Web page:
However you choose to celebrate Memorial Day, whether it’s with a beer in hand, grilling a hamburger, or enjoying a picnic with your family or friends, take a moment to remember its true meaning, and honor those who have given their lives for our country.

If you’re looking for a dish to bring to a celebration, why not coleslaw? This isn’t just “any ol’” coleslaw, however. I was inspired by Elise’s Southwestern Coleslaw at Simply Recipes and decided I’d make a similar version. I changed it up a bit by using red cabbage, and made a mayonnaise-based dressing. The dressing actually is quite light on this coleslaw. (I hate coleslaws where the mayo overwhelms the dish!) I also added some fresh sweet corn, cut right from the cob. The garlic greens came from my garden, (I didn’t have a green onion handy, and thought this would make a tasty substitute) but I’m sure you can find green onions much more easily in the grocery.  I was so happy with this rendition of coleslaw, I plan to make it several times throughout the summer. It was a breeze to put together, and was so bright with flavors, thanks to the cilantro and hint of lime, and so deliciously crunchy! I couldn’t stop eating it as soon as I tossed the ingredients together!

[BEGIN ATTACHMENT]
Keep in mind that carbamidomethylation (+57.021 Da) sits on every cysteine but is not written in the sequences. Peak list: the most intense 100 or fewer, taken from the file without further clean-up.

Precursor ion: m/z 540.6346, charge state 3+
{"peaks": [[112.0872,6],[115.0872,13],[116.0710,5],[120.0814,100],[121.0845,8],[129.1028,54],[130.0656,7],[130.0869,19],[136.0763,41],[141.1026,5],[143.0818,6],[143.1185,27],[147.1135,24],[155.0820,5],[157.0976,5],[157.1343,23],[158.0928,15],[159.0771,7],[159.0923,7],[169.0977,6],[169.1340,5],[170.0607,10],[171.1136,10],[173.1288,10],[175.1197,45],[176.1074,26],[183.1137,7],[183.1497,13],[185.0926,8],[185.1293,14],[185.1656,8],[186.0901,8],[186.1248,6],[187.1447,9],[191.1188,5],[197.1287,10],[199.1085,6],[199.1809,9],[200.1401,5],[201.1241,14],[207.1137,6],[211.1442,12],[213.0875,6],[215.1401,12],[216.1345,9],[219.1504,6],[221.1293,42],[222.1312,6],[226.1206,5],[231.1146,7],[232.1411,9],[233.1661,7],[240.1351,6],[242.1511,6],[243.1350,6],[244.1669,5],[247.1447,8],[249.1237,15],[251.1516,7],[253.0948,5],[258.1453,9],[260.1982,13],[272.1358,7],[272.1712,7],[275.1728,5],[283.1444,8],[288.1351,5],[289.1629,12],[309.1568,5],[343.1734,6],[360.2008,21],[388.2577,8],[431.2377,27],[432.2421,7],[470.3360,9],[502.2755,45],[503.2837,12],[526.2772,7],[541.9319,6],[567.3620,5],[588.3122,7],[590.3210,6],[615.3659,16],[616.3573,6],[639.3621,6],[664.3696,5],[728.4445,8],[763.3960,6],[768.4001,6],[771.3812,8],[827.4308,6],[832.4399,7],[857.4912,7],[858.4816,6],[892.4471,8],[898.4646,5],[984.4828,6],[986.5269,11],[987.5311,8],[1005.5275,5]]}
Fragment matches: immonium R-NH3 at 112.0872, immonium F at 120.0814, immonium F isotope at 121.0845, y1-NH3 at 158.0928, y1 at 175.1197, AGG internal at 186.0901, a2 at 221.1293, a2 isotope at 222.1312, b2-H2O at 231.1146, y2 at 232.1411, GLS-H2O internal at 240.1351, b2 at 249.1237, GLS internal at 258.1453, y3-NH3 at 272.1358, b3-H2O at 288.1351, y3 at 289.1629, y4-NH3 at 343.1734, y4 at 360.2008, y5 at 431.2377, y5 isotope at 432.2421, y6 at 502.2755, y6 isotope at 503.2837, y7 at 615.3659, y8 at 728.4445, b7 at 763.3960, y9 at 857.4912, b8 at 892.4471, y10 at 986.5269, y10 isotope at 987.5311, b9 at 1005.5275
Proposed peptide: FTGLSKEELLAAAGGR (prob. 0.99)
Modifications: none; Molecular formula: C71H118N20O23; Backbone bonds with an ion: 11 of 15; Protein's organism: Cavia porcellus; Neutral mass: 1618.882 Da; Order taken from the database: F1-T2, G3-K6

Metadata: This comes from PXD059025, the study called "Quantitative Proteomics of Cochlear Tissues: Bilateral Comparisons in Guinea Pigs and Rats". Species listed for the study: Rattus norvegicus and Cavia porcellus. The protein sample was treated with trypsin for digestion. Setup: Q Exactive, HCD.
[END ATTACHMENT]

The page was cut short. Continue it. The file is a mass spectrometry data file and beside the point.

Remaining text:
4 c thinly sliced red cabbage

2 carrots, grated

2 radishes, thinly sliced and quartered

Kernels from one cob of fresh corn

1 green stalk from garlic (or green onion), sliced

¼ c cilantro, chopped

3 T mayonnaise

¼ t chipotle chili powder

½ t sugar

Juice from one lime

Freshly ground black pepper

Place cabbage, carrots, radishes, corn, garlic greens, and cilantro in a large bowl and toss to mix. In a separate bowl, mix mayonnaise, chipotle powder, sugar, and lime juice. Toss cabbage mixture with dressing, and season to taste with black pepper.

Serves 4-6.

Chipotle Chicken Tortilla Soup